Tribunal rejects solicitor appeal against £1,000 SRA fine

SDT: Email was clumsy but did not indicate bias

The Solicitors Disciplinary Tribunal (SDT) has rejected an appeal by a solicitor against a £1,000 fine imposed by the Solicitors Regulation Authority (SRA) for breaching a written agreement he made during probate litigation.

Though the agreement was not a formal undertaking, it contained many of the same elements, the tribunal said.

Errol Richard Shulman was appointed in his professional capacity as personal representative of ‘Mr U’, who died in December 1999, and he instructed his firm, Chesham & Co in North London, to act for him.

Singletons Solicitors, instructed by Mrs U, complained to the SRA in September 2017 that Mr Shulman was in breach of a court order made earlier that year relating to Mr U’s estate.

Mr Shulman denied this but was sent a letter of advice by an investigating officer from the SRA saying that he had broken the rules, although no further action would be taken on the basis that the failure to comply with the order had arisen due to a misunderstanding as to its terms.

Singletons complained to the SRA again about Mr Shulman in December 2018, this time alleging that he had failed to comply with the terms of a written agreement made during the probate litigation.

In particular, it alleged that Mr Shulman had failed to register the transfer of a property to Mrs U as agreed. An SRA adjudicator upheld the complaint, fining Mr Shulman £1,000, plus costs of £600, a decision confirmed by an adjudication panel.

He appealed on to the SDT, arguing among other things that the SRA had failed to employ “commercial common sense” in construing the agreement, the agreement did not amount to an undertaking, and the SRA was biased.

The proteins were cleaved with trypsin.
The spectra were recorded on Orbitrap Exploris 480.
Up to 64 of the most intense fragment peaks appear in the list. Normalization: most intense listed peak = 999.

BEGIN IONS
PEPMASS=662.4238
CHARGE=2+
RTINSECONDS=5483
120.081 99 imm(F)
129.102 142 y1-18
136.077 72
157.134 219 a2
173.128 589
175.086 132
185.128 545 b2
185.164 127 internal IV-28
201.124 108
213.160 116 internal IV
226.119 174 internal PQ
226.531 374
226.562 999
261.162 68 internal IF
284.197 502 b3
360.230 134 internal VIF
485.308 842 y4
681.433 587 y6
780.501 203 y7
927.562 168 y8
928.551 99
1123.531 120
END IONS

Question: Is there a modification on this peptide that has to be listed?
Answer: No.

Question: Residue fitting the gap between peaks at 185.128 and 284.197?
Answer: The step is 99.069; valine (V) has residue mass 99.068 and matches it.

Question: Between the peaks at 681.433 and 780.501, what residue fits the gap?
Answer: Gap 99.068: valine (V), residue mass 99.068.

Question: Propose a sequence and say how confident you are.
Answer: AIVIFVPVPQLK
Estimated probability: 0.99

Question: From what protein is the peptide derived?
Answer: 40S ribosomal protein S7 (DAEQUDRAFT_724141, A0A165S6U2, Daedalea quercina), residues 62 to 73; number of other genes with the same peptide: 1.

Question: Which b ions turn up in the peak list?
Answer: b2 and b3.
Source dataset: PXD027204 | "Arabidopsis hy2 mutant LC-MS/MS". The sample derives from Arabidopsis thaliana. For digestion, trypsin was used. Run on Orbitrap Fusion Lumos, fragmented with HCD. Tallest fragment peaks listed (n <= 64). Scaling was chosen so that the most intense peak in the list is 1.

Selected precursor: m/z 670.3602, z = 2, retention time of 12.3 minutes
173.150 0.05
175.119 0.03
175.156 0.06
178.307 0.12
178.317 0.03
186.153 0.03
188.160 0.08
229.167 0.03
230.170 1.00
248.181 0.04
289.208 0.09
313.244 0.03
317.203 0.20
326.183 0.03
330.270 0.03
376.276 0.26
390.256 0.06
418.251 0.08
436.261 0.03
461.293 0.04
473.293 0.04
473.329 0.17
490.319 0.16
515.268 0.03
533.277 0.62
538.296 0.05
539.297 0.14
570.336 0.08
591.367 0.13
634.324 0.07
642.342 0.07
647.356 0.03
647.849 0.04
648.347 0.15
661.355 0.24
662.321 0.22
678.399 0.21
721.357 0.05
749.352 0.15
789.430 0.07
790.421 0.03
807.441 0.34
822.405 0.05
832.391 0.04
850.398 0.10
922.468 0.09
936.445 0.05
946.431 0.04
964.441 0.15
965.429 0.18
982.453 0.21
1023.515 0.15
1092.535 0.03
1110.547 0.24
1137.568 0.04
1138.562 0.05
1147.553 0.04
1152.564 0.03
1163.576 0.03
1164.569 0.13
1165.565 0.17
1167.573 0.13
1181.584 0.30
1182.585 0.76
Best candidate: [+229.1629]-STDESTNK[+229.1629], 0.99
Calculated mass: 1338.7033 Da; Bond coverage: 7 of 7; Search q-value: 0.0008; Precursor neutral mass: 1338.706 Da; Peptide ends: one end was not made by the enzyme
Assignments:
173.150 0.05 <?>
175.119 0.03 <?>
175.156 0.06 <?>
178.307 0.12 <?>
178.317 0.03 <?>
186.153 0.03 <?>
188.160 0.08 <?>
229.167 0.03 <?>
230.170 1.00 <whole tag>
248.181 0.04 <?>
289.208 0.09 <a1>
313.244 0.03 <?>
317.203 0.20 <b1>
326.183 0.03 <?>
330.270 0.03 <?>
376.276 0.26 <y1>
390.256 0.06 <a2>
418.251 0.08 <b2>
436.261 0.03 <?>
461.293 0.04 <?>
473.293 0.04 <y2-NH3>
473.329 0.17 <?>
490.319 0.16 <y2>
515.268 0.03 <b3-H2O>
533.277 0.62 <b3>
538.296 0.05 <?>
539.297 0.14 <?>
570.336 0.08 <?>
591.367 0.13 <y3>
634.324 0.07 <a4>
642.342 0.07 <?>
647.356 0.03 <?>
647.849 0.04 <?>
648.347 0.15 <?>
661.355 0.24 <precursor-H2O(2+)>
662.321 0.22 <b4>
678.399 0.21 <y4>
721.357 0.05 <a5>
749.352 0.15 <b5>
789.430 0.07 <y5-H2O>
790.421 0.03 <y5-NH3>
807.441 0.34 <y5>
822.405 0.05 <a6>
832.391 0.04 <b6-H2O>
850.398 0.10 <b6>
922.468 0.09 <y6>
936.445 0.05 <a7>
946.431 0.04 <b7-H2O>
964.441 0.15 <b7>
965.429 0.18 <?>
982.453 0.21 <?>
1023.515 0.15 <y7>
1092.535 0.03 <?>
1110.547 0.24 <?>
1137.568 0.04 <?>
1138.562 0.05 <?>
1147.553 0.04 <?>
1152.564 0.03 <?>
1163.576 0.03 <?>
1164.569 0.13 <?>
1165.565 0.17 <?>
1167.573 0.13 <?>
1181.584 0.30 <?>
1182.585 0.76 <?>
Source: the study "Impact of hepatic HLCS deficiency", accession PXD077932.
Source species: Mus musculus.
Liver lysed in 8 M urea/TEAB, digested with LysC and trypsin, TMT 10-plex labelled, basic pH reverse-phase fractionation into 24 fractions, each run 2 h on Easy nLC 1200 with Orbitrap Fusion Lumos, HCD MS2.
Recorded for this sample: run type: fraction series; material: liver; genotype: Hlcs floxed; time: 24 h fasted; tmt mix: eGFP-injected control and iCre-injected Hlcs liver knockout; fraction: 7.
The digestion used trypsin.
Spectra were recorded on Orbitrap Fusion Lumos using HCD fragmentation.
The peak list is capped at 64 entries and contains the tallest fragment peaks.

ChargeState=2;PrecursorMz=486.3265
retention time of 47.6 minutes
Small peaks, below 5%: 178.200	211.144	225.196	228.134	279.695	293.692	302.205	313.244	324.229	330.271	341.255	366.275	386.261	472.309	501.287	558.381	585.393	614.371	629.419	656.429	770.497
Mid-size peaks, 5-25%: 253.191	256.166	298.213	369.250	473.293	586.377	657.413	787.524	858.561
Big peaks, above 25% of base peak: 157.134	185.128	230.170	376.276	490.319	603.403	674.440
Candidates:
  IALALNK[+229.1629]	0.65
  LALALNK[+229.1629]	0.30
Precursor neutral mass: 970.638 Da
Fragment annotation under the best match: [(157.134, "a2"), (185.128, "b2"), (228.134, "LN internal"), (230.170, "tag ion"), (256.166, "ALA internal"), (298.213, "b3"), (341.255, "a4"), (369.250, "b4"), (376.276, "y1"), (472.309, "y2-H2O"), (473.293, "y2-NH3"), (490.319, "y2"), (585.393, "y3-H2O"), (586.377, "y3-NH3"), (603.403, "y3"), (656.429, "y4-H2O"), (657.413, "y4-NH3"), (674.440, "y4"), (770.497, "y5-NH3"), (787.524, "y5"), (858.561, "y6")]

The tribunal said: “The nature and extent of the obligations placed on both parties by the letter were plain from its face, and there were no additional considerations, commercial or otherwise, which needed to be brought to bear in order to interpret the terms of the agreement.”

Although the adjudication panel described the written agreement made in the probate litigation as a “signed bilateral agreement” as opposed to a professional undertaking, the tribunal said it contained “all of the constituent elements of an undertaking”.

The SDT said “ultimately it mattered not” whether the agreement was an undertaking because the SRA found that Mr Shulman “did not do what he said he would do” – sign and then submit the transfer to the Land Registry within 14 days of receiving it from Mrs U.

The SDT said the panel was entitled to find that a distinction Mr Shulman drew between his roles as solicitor and personal representative was “artificial and/or academic”.

Mr Shulman argued that the SRA had demonstrated bias in an email sent by a member of staff to Singletons.

This said: “Having looked at the decision and the additional information that you have sent in, I have decided that we should reopen the investigation and make some further enquiries with a view to imposing a regulatory sanction.”

The tribunal considered the email “clumsily worded”, in that it could be read as suggesting that the SRA had “pre-determined the outcome” of the SRA’s investigation.

But it said the email was intended “to explain to the complainant the SRA’s processes and that the imposition of a regulatory sanction could be the conclusion of the investigation”. The allegation of bias was rejected.

The SDT dismissed Mr Shulman’s appeal and ordered him to pay costs of £2,300.

The tribunal rejected his request to stay its order pending an appeal.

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